NIST’s practical guide to blockchain

By: William Jackson
January 25, 2018

William Jackson
William Jackson

Blockchain is the current new thing, making headlines as the technology underpinning cryptocurrencies such as Bitcoin. Lots of people know that Bitcoin as jumped in value over the past year from around $1,000 to a current price of about $11,200, (off its peak of around $12,000). But most people do not understand the technology that it based on.

The National Institute of Standards and Technology is producing a practical guide to blockchain to help businesses understand their potential uses beyond cryptocurrencies: What they do, how they work, and their advantages and disadvantages.

“Blockchain is a powerful new paradigm for business,” said Dylan Yaga, a NIST computer scientist one of the authors of NIST Interagency Report 8202, Blockchain Technology Overview. “People should use it—if it’s appropriate.”

The draft report, which has been released for public comment, is a high-level description rather than a technical guide. But it still runs to 59 pages and contains enough detail to help IT managers make informed decisions about whether blockchain is an appropriate tool for a job. “There is a high level of hype around the use of blockchains, yet the technology is not well understood,” the report says. “It is not magical; it will not solve all problems. As with all new technology, there is a tendency to want to apply it to every sector in every way imaginable.”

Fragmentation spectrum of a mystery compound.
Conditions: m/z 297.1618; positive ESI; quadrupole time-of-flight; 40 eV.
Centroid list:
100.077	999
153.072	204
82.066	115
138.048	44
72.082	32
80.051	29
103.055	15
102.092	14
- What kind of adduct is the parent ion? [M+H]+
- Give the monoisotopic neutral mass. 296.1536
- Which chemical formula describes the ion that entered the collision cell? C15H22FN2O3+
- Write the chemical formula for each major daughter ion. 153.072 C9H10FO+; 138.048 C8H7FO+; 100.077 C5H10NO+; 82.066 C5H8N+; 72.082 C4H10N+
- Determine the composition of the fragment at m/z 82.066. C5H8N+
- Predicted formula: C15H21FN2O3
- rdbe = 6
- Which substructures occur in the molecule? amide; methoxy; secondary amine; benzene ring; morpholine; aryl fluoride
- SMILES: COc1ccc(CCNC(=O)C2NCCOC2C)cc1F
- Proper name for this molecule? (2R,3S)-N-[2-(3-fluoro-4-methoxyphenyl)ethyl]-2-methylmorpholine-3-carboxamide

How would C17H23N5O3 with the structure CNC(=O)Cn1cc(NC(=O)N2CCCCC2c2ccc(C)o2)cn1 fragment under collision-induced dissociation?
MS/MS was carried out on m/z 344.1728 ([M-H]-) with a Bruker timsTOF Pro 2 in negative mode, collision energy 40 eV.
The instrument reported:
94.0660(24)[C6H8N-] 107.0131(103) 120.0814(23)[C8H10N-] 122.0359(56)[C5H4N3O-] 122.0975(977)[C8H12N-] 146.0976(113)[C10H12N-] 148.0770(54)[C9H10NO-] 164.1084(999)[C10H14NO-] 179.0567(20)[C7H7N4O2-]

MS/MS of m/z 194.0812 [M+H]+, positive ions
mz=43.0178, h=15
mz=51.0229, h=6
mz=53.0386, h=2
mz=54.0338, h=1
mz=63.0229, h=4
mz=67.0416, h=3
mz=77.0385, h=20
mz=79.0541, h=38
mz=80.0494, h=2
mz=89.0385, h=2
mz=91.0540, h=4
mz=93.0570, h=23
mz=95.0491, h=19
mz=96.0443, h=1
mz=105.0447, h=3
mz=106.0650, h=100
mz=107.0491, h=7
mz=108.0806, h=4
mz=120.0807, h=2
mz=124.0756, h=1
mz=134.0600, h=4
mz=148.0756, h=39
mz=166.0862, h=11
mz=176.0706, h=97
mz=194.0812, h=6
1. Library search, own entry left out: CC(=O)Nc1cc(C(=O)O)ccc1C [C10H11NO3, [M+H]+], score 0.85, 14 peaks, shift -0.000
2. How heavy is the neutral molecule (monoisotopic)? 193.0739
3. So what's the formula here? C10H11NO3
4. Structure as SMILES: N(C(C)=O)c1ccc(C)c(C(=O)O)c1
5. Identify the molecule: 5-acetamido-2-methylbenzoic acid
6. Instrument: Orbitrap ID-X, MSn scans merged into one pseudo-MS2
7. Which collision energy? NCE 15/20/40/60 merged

The report gives a basic description: “Blockchains are immutable digital ledger systems implemented in a distributed fashion (i.e., without a central repository) and usually without a central authority.  They enable a community of users to record transactions in a ledger public to that community such that no transaction can be changed once published.”

The blockchain concept dates back to 1991 and the use of digital signatures for signing a chain of information to create an electronic ledgers. It began gaining wider attention in 2008 in Satoshi Nakamoto’s paper “Bitcoin: A Peer-to-Peer Electronic Cash System.” One of its attractions is that the blockchain allows users to be anonymous although the transactions are public.

Bitcoin was only the first of many blockchain applications, which include other cryptocurrencies as well as the Hyperledger Project, hosted by the Linux Foundation to create enterprise-grade, open-source distributed ledgers. MultiChain is an open source blockchain platform that lets anyone to set up, configure and deploy a private, semi-private or public blockchain.

But blockchain is the answer to every problem, NIST warns. “There is a tendency to overhype and overuse most nascent technology. Many projects will attempt to incorporate the technology, even if it is unnecessary.” The report spells out some of the limitations and misconceptions of blockchain technology:
• Control: Blockchains are created and controlled by someone. While they are not government run, they are not completely autonomous systems and have rules.
• Malicious users: There is no way to enforce a code of conduct and anonymous users cannot be policed.
• Trust: A great deal of trust is needed to work in a blockchain system; in the technology, in the developers, in the users and in the nodes.
• Resource usage: A distributed worldwide network can require significant resources to verify work done and download records.
• Credential storage: With no central authority, users must manage their own private keys. A lost key can mean lost assets.
• Identity: Typical blockchain implementations are not designed to serve as standalone identity management systems.

Comments on the draft report can be made through Feb. 23 to